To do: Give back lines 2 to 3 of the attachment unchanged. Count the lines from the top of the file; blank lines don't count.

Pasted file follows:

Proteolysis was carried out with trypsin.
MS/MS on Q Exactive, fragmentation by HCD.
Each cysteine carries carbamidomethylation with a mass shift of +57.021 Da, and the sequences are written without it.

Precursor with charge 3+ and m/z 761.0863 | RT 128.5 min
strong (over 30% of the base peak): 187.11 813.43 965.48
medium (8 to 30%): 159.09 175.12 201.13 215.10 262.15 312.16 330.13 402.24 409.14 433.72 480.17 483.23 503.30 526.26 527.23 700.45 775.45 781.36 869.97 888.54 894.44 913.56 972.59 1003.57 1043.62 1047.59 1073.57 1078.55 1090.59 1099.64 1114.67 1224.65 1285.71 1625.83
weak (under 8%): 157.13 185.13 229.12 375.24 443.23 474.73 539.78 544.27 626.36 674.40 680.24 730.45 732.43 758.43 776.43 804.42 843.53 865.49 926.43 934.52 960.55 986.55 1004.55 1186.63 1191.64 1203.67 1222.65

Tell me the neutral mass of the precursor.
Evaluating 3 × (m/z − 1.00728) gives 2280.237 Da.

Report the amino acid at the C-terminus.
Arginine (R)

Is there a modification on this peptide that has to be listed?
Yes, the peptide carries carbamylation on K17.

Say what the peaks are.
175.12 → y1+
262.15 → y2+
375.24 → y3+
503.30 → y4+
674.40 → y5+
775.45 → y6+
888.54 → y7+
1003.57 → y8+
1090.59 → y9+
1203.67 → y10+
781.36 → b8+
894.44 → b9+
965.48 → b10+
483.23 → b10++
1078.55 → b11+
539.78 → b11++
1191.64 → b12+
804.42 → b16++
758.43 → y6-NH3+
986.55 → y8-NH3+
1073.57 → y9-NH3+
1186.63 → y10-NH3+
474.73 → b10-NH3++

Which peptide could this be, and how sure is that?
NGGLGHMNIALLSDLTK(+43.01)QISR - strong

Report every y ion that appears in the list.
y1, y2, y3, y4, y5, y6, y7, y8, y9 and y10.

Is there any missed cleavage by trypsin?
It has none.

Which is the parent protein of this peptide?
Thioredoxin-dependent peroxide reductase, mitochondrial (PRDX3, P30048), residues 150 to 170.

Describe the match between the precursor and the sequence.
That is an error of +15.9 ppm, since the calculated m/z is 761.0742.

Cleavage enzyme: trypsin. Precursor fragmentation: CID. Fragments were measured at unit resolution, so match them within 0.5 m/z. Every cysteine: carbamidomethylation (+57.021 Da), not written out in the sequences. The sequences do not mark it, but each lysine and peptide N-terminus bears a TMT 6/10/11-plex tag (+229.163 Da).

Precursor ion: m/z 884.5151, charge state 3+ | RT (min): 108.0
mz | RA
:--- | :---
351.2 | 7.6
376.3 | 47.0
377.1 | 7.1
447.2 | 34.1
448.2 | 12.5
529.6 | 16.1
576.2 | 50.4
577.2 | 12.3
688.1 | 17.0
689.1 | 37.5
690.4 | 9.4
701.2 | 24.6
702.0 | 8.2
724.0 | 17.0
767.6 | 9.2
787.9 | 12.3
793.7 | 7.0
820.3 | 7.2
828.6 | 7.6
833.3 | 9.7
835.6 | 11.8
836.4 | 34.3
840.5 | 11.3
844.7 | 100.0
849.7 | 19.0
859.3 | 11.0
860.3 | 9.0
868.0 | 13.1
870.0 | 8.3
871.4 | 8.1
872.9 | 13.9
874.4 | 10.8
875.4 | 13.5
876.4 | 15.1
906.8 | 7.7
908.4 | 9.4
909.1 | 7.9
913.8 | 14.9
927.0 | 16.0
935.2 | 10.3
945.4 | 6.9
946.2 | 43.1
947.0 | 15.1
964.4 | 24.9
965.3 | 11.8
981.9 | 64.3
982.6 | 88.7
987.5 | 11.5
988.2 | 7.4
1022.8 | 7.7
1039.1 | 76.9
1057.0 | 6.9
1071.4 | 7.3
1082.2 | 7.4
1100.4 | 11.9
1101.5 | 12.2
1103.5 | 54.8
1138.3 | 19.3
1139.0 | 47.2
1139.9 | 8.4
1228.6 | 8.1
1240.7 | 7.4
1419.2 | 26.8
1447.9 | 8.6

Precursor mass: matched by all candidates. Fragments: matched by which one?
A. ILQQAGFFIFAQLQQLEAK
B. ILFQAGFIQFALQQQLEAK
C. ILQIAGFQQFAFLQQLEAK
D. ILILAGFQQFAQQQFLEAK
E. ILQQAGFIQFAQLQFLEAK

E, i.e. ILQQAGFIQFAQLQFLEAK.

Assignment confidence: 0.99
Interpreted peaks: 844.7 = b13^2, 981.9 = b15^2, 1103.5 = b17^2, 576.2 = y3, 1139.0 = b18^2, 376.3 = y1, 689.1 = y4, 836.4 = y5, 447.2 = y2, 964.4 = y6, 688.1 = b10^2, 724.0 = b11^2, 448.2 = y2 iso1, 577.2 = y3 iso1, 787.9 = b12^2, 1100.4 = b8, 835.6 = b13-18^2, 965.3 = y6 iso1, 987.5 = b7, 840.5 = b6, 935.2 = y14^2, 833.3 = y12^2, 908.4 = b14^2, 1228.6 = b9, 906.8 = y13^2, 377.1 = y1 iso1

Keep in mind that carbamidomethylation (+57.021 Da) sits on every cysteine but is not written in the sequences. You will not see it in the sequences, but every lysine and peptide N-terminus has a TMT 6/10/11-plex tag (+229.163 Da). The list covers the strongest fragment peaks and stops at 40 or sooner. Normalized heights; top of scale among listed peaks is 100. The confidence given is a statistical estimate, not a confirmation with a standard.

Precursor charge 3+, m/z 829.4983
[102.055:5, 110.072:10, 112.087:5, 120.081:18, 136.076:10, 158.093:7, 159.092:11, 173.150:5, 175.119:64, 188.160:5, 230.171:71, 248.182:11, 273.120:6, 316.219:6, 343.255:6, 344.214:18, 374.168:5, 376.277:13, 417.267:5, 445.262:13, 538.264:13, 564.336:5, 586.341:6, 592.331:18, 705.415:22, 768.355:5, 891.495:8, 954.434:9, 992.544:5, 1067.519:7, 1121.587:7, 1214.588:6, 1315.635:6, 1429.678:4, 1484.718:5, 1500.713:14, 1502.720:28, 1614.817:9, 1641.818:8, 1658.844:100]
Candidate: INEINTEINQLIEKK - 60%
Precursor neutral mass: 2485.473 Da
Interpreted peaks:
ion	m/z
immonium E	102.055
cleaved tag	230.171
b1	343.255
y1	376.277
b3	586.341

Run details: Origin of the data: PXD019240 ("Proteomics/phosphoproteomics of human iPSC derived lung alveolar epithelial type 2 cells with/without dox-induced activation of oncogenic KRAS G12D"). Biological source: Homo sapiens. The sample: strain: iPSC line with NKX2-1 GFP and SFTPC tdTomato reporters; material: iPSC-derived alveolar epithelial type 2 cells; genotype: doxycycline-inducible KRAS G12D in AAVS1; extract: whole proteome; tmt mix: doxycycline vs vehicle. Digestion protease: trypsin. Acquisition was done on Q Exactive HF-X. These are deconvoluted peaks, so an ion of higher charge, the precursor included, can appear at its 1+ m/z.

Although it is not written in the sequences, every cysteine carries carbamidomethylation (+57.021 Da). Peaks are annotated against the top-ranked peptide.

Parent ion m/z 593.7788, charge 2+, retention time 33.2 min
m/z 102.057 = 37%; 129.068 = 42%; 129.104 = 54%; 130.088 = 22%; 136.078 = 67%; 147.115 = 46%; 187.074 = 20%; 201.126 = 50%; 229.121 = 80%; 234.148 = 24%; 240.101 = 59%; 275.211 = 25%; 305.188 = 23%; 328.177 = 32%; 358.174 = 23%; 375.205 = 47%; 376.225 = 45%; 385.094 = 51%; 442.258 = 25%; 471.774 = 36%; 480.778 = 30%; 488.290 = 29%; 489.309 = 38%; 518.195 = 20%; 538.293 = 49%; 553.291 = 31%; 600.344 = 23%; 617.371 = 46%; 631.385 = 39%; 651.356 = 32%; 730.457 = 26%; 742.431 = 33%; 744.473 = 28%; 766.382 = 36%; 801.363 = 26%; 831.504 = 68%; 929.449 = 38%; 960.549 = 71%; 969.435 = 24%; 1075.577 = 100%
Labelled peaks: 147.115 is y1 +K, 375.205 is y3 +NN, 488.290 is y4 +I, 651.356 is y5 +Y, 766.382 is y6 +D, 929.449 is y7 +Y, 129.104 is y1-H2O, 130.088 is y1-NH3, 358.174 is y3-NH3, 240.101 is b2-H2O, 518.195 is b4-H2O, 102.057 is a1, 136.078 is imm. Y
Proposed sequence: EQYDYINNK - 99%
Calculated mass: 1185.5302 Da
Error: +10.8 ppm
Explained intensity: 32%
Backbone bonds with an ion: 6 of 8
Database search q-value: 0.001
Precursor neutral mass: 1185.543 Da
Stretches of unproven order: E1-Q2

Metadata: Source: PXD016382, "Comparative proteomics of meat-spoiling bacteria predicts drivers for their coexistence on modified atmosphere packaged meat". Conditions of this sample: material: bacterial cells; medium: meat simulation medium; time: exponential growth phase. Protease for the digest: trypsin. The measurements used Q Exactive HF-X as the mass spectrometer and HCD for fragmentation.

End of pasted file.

MS/MS on Q Exactive, fragmentation by HCD.
Each cysteine carries carbamidomethylation with a mass shift of +57.021 Da, and the sequences are written without it.